Payment Services Act,
how does it affect you?

Written by Shogo Tsuji, Internal research team,
24 Jan 2020, 3 minutes

As we enter the new year, consumers have become savvier and welcoming to new payment methods. Thus, new legislation has been introduced; namely the Payment Service Act.

To date, the law only governs certain financial services. The Payment Services Act (hereby known as PSA for short)that will come into effect on 28th January 2020 will be the first of its kind to govern payment services.

There are two pieces of existing legislation, namely the Payment Systems (Oversight) Act (PS(O)A) and the Money-changing and Remittance Businesses Act (MCRBA). The former governs e-money issuance services, while the latter governs cross-border money transfer services and money-changing services.

However, the payment landscape has changed dramatically; from traditional cash to digital payment over the last few years; International and regional technology providers such as Alibaba, Tencent and Grab have developed their own digital wallets. These big players straddled the lines between payments and remittance; blurring the lines between payment services and other financial services.

As a result, merchants that accept digital payment are exposed to additional risk without any legislation to protect them.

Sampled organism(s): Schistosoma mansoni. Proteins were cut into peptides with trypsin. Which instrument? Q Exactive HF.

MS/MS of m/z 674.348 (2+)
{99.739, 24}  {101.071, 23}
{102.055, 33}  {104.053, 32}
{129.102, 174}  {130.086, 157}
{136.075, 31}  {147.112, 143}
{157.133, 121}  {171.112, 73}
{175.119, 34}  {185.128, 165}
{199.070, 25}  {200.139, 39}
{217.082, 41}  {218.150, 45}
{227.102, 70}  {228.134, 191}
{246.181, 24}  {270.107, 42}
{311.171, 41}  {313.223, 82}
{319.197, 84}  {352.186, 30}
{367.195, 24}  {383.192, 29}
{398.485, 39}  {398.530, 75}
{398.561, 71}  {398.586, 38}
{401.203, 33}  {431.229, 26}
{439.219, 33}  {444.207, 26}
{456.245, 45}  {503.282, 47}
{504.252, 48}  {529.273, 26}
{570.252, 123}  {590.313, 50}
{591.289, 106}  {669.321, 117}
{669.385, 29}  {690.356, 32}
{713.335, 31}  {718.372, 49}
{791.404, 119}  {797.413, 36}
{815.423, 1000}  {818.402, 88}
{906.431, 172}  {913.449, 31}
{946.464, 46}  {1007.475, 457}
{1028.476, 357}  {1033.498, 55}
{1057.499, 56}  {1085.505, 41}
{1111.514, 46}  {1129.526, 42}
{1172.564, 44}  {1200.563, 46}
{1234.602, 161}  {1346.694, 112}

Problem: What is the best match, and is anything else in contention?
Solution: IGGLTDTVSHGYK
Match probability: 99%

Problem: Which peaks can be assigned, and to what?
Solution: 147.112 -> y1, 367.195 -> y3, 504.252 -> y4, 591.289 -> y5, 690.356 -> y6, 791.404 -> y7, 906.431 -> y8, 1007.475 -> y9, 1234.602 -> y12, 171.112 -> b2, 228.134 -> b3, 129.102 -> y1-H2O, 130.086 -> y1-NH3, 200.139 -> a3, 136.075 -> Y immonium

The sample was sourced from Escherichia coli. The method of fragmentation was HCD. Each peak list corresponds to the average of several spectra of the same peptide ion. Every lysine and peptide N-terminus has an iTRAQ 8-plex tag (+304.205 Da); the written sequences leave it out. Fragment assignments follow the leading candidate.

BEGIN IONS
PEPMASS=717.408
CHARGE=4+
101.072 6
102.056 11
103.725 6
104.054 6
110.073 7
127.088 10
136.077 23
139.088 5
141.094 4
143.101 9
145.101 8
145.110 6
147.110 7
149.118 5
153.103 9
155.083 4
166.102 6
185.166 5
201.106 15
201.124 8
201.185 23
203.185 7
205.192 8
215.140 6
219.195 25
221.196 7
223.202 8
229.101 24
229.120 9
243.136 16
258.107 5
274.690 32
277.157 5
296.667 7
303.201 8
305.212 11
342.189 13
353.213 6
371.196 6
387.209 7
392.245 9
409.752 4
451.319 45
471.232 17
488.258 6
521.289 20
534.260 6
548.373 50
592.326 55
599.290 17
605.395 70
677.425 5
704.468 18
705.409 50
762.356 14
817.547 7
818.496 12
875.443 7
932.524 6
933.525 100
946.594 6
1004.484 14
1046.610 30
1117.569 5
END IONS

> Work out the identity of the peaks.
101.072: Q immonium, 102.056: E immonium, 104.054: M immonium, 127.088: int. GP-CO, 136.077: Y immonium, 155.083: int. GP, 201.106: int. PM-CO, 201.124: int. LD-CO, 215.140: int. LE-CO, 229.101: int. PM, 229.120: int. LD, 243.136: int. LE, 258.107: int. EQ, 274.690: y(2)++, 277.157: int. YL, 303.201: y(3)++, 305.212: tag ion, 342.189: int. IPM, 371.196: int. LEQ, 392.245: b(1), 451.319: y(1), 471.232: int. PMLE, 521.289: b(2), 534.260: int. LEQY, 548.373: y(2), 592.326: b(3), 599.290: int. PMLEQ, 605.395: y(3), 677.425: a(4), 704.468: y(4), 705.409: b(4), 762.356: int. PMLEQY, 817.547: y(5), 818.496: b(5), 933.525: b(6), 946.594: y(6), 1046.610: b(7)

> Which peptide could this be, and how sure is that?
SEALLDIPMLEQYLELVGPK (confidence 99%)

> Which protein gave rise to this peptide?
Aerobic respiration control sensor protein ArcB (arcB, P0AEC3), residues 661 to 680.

With the aim of resolving this issue, the Monetary Authority of Singapore provides the PSA. Here’s what you need to know about the PSA.

What is PSA?

PSA is a new act for the licensing and regulation of payment service providers under a single legislation, and the oversight of payment systems by expanding the scope of regulated payment services.

It considers seven new financial services like payment services; in addition to the previous three services regulated by the PS(O)A and MCRBA, the PSA covers four new payment services; namely account insurance services, domestic money transfer services, merchant acquisition services and digital payment token service.

Furthermore, if a business offers one or more of the payment services under the PSA’s scope, they will need to apply for one of the following licenses: Money-changing licence, Standard payment institution (SPI) licence, and Major payment institution (MPI) licence.

The PSA also aims to mitigate following four key risks: Anti Money Laundering/ Combating the Financing of Terrorism, User protection, Fragmentation and Interoperability, and Technology and Cyber Risk.

Who and how will the PSA affect?

Under the PSA, your monies are safeguarded from loss through the service provider’s insolvency by following the means: an undertaking or guaranteed by any bank in Singapore or prescribed financial institution to be fully liable to the customer for such monies, a deposit in a trust account or safeguarding in such other manner as may be prescribed by the Monetary Authority of Singapore.

Because of this, merchants may recover part of the sums outstanding just in case the service provider has surrendered its licence or its licence has lapsed or been revoked.

Therefore, their transaction with payment providers will be safer.

MC Payment will be applying for the relevant licenses to operate within the legislation of Singapore and to protect the interest of our merchants and partners.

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